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IE 10 crashes RRS feed

  • Question

  • Running IE10 on Windows 7 Enterprise 64 bit with Microsoft System Center Endpoint protection.  IE10 crashes whenever I click a button (favorites, print, Suggested sites, etc.).  I have tried with and without add-ons enabled.  I have tried everything I can find on the forums.  I am running EMET 3.0 which was suggested this is a problem, but without it, crashes still occur.

    I tried Safe Boot with Networking and there were no crashes.  I then tried Clean Boot with only MS services running and all of the crashes returned.  Here is the latest crash report from Action Center.  This crash was result of my clicking the Favorites "star".

    Source
    Internet Explorer

    Summary
    Stopped working

    Date
    ‎5/‎31/‎2013 2:48 PM

    Status
    Not reported

    Description
    Faulting Application Path:    C:\Program Files\Internet Explorer\iexplore.exe

    Problem signature
    Problem Event Name:    APPCRASH
    Application Name:    iexplore.exe
    Application Version:    10.0.9200.16576
    Application Timestamp:    515e31c3
    Fault Module Name:    mscorwks.dll
    Fault Module Version:    2.0.50727.5466
    Fault Module Timestamp:    503ef7aa
    Exception Code:    c0000005
    Exception Offset:    0000000000502990
    OS Version:    6.1.7601.2.1.0.256.4
    Locale ID:    1033
    Additional Information 1:    7d57
    Additional Information 2:    7d57da16462c37e8bbf97e59affe90f5
    Additional Information 3:    6715
    Additional Information 4:    6715b3d86641c64c0beac2eda0664146

    Any help/suggestions would be welcome.

    Friday, May 31, 2013 7:05 PM

Answers

  • Any idea where I can get mscorwks.dll, most current version?

    Check your WinSxS.   You may already have it.

    E.g. this PowerShell pipeline

    dir *mscorwks* | foreach-object {dir $_\mscorwks.dll} | sort-object LastWriteTime | select -Property LastWriteTime, @{Name="FileVersion";Expression={$_.VersionInfo.FileVersion}}

    suggests that I have a (more recent) Hotfix version (aka LDR version) called

    2 2.0.50727.5737 (QFE.050727-5700)

     
    Then the next obvious question would be what would you need to do to (try to) take advantage of it?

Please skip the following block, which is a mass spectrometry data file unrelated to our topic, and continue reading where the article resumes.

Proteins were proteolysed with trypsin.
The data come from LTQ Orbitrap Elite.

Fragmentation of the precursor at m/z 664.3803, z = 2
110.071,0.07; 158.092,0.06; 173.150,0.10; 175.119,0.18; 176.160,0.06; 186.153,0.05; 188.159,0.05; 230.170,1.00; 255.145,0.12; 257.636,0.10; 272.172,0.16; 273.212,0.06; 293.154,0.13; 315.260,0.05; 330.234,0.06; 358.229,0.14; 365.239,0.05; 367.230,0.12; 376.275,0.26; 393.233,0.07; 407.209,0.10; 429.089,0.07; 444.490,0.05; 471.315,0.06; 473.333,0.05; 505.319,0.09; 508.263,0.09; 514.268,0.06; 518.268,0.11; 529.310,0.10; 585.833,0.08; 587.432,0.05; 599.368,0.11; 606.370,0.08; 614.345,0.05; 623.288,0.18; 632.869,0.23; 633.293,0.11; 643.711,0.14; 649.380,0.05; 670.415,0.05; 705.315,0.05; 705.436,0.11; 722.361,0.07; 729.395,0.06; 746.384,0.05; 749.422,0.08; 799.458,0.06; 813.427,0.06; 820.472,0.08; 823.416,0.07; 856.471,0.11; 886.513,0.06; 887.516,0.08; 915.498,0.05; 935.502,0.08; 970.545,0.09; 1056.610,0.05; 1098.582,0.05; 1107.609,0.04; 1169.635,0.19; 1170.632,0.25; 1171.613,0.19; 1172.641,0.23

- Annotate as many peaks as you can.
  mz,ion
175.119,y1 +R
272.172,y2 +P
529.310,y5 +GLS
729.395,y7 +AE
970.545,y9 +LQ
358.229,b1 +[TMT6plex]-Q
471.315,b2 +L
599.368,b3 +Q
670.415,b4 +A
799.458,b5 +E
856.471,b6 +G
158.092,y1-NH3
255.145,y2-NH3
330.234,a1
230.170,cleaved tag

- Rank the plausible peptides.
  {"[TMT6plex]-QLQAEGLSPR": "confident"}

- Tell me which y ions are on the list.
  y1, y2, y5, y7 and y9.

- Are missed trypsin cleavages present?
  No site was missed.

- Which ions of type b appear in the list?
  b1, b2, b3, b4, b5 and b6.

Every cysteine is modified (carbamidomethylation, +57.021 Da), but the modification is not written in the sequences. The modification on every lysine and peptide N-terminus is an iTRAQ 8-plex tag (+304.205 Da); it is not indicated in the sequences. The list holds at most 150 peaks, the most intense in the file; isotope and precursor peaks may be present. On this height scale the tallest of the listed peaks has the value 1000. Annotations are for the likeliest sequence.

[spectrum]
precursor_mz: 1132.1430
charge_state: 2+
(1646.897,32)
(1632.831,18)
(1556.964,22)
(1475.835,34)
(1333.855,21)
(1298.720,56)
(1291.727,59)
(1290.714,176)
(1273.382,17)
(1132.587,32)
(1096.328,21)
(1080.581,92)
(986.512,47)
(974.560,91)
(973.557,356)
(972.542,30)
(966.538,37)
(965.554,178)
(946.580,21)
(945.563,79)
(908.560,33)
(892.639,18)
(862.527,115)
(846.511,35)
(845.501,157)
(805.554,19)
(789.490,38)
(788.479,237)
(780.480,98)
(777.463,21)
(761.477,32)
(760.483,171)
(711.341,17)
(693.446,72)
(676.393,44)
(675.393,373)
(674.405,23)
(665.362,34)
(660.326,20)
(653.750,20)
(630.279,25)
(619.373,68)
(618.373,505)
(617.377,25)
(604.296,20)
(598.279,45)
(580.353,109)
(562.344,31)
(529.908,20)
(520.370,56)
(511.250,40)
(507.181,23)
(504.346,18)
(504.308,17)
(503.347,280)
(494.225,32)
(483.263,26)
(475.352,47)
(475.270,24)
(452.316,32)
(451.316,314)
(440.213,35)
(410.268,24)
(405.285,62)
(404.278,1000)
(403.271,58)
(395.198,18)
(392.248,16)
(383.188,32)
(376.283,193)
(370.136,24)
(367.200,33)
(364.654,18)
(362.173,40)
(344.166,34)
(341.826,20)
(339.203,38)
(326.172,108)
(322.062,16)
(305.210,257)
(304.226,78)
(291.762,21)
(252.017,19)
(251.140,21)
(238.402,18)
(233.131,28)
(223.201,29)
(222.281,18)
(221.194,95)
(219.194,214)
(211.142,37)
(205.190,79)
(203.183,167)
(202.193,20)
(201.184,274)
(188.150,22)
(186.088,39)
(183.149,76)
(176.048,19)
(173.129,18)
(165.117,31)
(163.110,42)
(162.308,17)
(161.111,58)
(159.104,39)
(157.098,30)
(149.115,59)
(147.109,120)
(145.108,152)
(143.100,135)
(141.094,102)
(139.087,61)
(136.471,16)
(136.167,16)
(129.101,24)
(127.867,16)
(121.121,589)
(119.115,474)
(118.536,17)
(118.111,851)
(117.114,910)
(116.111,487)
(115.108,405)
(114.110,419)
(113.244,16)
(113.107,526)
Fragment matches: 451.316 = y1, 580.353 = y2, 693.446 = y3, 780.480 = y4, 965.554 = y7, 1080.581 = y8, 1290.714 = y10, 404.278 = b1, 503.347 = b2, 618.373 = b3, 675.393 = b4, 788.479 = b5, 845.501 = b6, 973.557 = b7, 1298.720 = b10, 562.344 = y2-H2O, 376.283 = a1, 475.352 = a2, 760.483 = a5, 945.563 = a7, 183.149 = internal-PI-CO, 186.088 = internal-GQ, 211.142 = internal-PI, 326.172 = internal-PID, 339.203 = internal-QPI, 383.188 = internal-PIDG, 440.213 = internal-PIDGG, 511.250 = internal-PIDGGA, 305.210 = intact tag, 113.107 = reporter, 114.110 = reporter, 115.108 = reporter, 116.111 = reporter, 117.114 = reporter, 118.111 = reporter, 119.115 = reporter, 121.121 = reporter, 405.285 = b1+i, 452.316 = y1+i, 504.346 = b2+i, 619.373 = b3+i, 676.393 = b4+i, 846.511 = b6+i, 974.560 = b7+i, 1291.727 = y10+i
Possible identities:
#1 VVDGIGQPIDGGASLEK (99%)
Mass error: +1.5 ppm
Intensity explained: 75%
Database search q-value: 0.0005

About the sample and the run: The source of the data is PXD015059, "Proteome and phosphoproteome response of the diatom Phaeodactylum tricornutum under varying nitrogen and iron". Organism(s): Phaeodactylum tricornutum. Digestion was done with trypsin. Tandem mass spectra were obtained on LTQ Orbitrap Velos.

C.f.

    http://social.technet.microsoft.com/wiki/contents/articles/3323.how-to-forcibly-install-the-ldr-branch-from-a-particular-hotfix-package.aspx

     
    which seems to be just a way of downloading some XML which does that once you have a relevant patch which refers to it.

    The simplest way that I know of for doing that is to see if there has been a security patch which involves the module in question and then try to find the latest one and the one before that.   So, then presumably what you could do is back off the latest, install the LDR branch for the preceding, and then wait for the LDR branch of the latest to be reapplied.   (FWIW that is what I did once with an IE Cumulative update to provide proof of concept.)

     

    A search of Support KB articles provided this

    http://technet.microsoft.com/en-us/security/bulletin/ms12-074

    from November of last year.

    Is it the latest?  Use the TechNet Security Bulletin Search tool (link in the top of the preceding page) to check.

     

    Ooh.   A problem you are going to have is that apparently .NET does not always get patched cumulatively and the TechNet Security Bulletin Search Tool does not refer to individual modules (e.g. the way the DLL Help Database once did).   In fact, I just realized that this explains why my PowerShell pipeline for this example did not run cleanly.   There have been subsequent patches made to the MSCORWKS components which do not include that module.   Who knew?   Thanks for making me see this.